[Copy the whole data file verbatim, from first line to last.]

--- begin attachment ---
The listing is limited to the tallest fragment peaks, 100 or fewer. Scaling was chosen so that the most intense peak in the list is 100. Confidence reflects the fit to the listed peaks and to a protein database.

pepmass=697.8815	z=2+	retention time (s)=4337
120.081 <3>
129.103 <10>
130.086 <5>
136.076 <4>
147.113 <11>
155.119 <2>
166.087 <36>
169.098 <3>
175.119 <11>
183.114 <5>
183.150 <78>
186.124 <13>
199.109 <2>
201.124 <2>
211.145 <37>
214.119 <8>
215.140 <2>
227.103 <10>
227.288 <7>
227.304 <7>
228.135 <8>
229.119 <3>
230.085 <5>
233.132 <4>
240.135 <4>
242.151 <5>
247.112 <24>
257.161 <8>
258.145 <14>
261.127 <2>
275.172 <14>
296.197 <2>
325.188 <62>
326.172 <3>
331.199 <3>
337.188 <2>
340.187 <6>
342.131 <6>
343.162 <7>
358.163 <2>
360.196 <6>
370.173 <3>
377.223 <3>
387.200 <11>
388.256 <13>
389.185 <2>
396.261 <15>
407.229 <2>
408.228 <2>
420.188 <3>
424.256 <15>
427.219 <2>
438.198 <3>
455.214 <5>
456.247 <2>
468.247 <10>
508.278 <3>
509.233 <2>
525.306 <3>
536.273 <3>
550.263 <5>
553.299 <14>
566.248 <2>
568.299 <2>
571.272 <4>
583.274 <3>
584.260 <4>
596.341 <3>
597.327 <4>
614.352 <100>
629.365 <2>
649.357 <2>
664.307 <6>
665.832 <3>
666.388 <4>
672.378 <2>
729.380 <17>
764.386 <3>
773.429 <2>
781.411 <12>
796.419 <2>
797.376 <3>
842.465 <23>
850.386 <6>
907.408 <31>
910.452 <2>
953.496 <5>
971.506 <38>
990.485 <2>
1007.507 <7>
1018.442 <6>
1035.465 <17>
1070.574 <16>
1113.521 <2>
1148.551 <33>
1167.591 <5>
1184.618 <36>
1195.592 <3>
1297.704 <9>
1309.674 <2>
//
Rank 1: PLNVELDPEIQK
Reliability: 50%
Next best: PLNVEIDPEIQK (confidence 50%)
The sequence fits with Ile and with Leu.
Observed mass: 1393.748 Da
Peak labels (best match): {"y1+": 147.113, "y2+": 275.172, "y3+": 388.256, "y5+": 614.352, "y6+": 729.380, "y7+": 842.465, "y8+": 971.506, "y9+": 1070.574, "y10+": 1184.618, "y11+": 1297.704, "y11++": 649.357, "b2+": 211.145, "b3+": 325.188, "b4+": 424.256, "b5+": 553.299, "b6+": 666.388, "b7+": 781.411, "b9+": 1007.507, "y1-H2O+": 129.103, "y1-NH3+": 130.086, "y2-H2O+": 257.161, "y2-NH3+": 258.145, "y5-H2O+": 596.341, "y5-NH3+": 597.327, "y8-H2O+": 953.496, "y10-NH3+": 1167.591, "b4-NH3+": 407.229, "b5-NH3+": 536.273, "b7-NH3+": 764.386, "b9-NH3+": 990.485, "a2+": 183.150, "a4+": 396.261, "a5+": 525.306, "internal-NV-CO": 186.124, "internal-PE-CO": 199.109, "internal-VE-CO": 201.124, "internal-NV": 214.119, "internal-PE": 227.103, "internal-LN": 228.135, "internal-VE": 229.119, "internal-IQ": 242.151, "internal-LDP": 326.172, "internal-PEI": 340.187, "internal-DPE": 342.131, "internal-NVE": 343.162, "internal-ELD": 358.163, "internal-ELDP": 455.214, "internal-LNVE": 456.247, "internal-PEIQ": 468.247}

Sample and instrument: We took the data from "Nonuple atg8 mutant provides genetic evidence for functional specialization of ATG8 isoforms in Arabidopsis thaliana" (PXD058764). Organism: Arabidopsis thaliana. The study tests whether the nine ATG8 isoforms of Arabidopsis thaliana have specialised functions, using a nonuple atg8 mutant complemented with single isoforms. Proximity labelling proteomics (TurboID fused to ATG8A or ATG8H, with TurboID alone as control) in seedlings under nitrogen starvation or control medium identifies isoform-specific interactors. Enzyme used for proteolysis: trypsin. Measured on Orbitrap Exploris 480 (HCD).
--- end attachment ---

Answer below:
The listing is limited to the tallest fragment peaks, 100 or fewer. Scaling was chosen so that the most intense peak in the list is 100. Confidence reflects the fit to the listed peaks and to a protein database.

pepmass=697.8815	z=2+	retention time (s)=4337
120.081 <3>
129.103 <10>
130.086 <5>
136.076 <4>
147.113 <11>
155.119 <2>
166.087 <36>
169.098 <3>
175.119 <11>
183.114 <5>
183.150 <78>
186.124 <13>
199.109 <2>
201.124 <2>
211.145 <37>
214.119 <8>
215.140 <2>
227.103 <10>
227.288 <7>
227.304 <7>
228.135 <8>
229.119 <3>
230.085 <5>
233.132 <4>
240.135 <4>
242.151 <5>
247.112 <24>
257.161 <8>
258.145 <14>
261.127 <2>
275.172 <14>
296.197 <2>
325.188 <62>
326.172 <3>
331.199 <3>
337.188 <2>
340.187 <6>
342.131 <6>
343.162 <7>
358.163 <2>
360.196 <6>
370.173 <3>
377.223 <3>
387.200 <11>
388.256 <13>
389.185 <2>
396.261 <15>
407.229 <2>
408.228 <2>
420.188 <3>
424.256 <15>
427.219 <2>
438.198 <3>
455.214 <5>
456.247 <2>
468.247 <10>
508.278 <3>
509.233 <2>
525.306 <3>
536.273 <3>
550.263 <5>
553.299 <14>
566.248 <2>
568.299 <2>
571.272 <4>
583.274 <3>
584.260 <4>
596.341 <3>
597.327 <4>
614.352 <100>
629.365 <2>
649.357 <2>
664.307 <6>
665.832 <3>
666.388 <4>
672.378 <2>
729.380 <17>
764.386 <3>
773.429 <2>
781.411 <12>
796.419 <2>
797.376 <3>
842.465 <23>
850.386 <6>
907.408 <31>
910.452 <2>
953.496 <5>
971.506 <38>
990.485 <2>
1007.507 <7>
1018.442 <6>
1035.465 <17>
1070.574 <16>
1113.521 <2>
1148.551 <33>
1167.591 <5>
1184.618 <36>
1195.592 <3>
1297.704 <9>
1309.674 <2>
//
Rank 1: PLNVELDPEIQK
Reliability: 50%
Next best: PLNVEIDPEIQK (confidence 50%)
The sequence fits with Ile and with Leu.
Observed mass: 1393.748 Da
Peak labels (best match): {"y1+": 147.113, "y2+": 275.172, "y3+": 388.256, "y5+": 614.352, "y6+": 729.380, "y7+": 842.465, "y8+": 971.506, "y9+": 1070.574, "y10+": 1184.618, "y11+": 1297.704, "y11++": 649.357, "b2+": 211.145, "b3+": 325.188, "b4+": 424.256, "b5+": 553.299, "b6+": 666.388, "b7+": 781.411, "b9+": 1007.507, "y1-H2O+": 129.103, "y1-NH3+": 130.086, "y2-H2O+": 257.161, "y2-NH3+": 258.145, "y5-H2O+": 596.341, "y5-NH3+": 597.327, "y8-H2O+": 953.496, "y10-NH3+": 1167.591, "b4-NH3+": 407.229, "b5-NH3+": 536.273, "b7-NH3+": 764.386, "b9-NH3+": 990.485, "a2+": 183.150, "a4+": 396.261, "a5+": 525.306, "internal-NV-CO": 186.124, "internal-PE-CO": 199.109, "internal-VE-CO": 201.124, "internal-NV": 214.119, "internal-PE": 227.103, "internal-LN": 228.135, "internal-VE": 229.119, "internal-IQ": 242.151, "internal-LDP": 326.172, "internal-PEI": 340.187, "internal-DPE": 342.131, "internal-NVE": 343.162, "internal-ELD": 358.163, "internal-ELDP": 455.214, "internal-LNVE": 456.247, "internal-PEIQ": 468.247}

Sample and instrument: We took the data from "Nonuple atg8 mutant provides genetic evidence for functional specialization of ATG8 isoforms in Arabidopsis thaliana" (PXD058764). Organism: Arabidopsis thaliana. The study tests whether the nine ATG8 isoforms of Arabidopsis thaliana have specialised functions, using a nonuple atg8 mutant complemented with single isoforms. Proximity labelling proteomics (TurboID fused to ATG8A or ATG8H, with TurboID alone as control) in seedlings under nitrogen starvation or control medium identifies isoform-specific interactors. Enzyme used for proteolysis: trypsin. Measured on Orbitrap Exploris 480 (HCD).